Taking pride in Docklands
I think it’s a fairly widely held opinion that Docklands is not what it could have been had developers not been dealt such a freewheeling hand.
An urban planning professor at RMIT has said that Docklands could have been one of the most desirable places in the world to live had it been better planned with a coherent vision (my summary of his words).
I have mixed feelings about that; I would have loved to see a lower rise, more community-oriented, coherently planned Docklands, but if that had come to pass, I would probably not have been able to afford to buy here … and I do love living in Docklands.
Instead, we are left with a not quite so good outcome which we now have to remediate to make the most of what is still a pretty desirable place to live in my opinion.
Batman’s Hill is lucky in that it has some of the most significant historical buildings in Docklands; the Goods Shed, the Queens Warehouse (now housing the Fox Classic Car Collection) and the Victorian Railways building on Spencer St. They ooze character and add significantly to the spirit of place. Unfortunately, the same can’t be said for most of the newer developments.
Wandering around the precinct it has struck me that while architects seem very focused on designing buildings that look good from a distance, when it comes to street level, they complete their design after they’ve been to the gym at the end of the day and have exhausted their energy and imagination. I would argue that what is going on at street level is much more important than what’s going on tens or hundreds of metres up, even if the higher rise stuff is much more visible from a distance.
It’s at ground level where people engage and develop their feel for an area … where they get the “vibe”. That’s the level that attracts people backt; think some of the old laneways in the CBD such as Degraves St. Unfortunately, Docklands architects seem to have a love affair with aluminium and glass shopfronts which is fairly ubiquitous (with some minor variations) around the precinct. If they were shooting for attention-stifling bland, they have hit the nail right on the head.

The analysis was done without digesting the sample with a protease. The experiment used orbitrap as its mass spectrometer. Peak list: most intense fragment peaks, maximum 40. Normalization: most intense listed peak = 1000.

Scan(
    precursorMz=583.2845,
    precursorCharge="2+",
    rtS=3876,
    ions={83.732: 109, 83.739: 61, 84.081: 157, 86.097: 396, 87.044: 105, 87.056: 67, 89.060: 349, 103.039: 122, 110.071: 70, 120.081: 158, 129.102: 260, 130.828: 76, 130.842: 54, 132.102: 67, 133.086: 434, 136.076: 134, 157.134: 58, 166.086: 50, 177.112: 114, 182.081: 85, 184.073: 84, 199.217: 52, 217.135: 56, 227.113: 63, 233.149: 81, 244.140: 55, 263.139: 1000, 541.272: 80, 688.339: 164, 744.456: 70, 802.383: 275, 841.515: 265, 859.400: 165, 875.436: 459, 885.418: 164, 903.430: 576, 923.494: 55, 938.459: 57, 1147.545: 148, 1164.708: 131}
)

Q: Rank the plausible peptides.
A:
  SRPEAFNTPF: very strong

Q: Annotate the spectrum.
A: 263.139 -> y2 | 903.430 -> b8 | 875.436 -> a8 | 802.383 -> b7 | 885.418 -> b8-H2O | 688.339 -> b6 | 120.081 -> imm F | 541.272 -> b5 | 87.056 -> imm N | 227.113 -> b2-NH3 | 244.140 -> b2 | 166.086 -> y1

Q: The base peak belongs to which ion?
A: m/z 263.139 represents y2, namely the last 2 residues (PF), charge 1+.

It’s difficult to believe that in many of these very expensive buildings a bit of variation in colour, material and form at ground level would add significantly to the final bill if money has been the issue. Don’t architects and developers have enough pride in their work that they want it to stand-out everywhere?
One exception which I praise is the lower couple of floors of the Melbourne Quarter building on Aurora Lane which have been built of brick and are obviously meant to reflect the brick of the Goods Shed on the opposite side of the road. Unfortunately, that is about the only ground level architecture of that very large development I can be positive about.
I remember going to an open house a couple of years ago where they talked enthusiastically about Gunpowder Walk which is a small laneway in the development just off the (very pleasant) plaza area. They enthused about the character it would have and yet, you guessed it, more aluminium and glass shopfront. Yawn.
There’s another building currently being erected in Melbourne Quarter and it’s way too early to know how it’s going to look at street level, but I reckon I’d be pretty safe in betting that we’ll be getting more of the same.
I could provide similar examples involving many or most other buildings in the precinct (or in Docklands for that matter), with the same issue but I think you have probably got the message. If not, take note when you are walking around, and I’d be surprised if you didn’t agree.
I would urge building owners to take a bit of pride in the area and invest a bit of money to tart up their street level shopfronts. I’m sure there would be a financial return. Lots of factors contribute to attracting people to Docklands but I reckon a widespread change of this nature would provide a significant stimulus.
People go to art galleries to be stirred by a variety of art, not to see picture after picture of largely the same ordinary piece of art hanging on the wall which only generates boredom. When people have been stimulated, they are attracted to return. I don’t see why a similar attraction couldn’t be generated by a stimulating urban environment.
Having vented and raged, I now call on all Docklands lovers to rise up and be counted. March in the streets to demand more of our unimaginative corporate architects, crash architect dinner parties to make your feelings known, make your voodoo dolls and fill them with pins, unfurl your protest banners from the tops of the highest building. Or if none of that appeals, you could just write to the council and planning ministry to urge a change. It’s true that the squeaky wheel gets the grease.
In case you can’t tell, this is one of my soapbox issues! I could continue squeaking but you probably get the message. I’ll finish up on a completely unrelated note by saying it is so good to see the streets of our suburb becoming busier and busier. They’re still not back to pre-pandemic levels but I am definitely noticing a big difference. Go Docklands. •
Tim Martin is a resident of Batman's Hill in Docklands.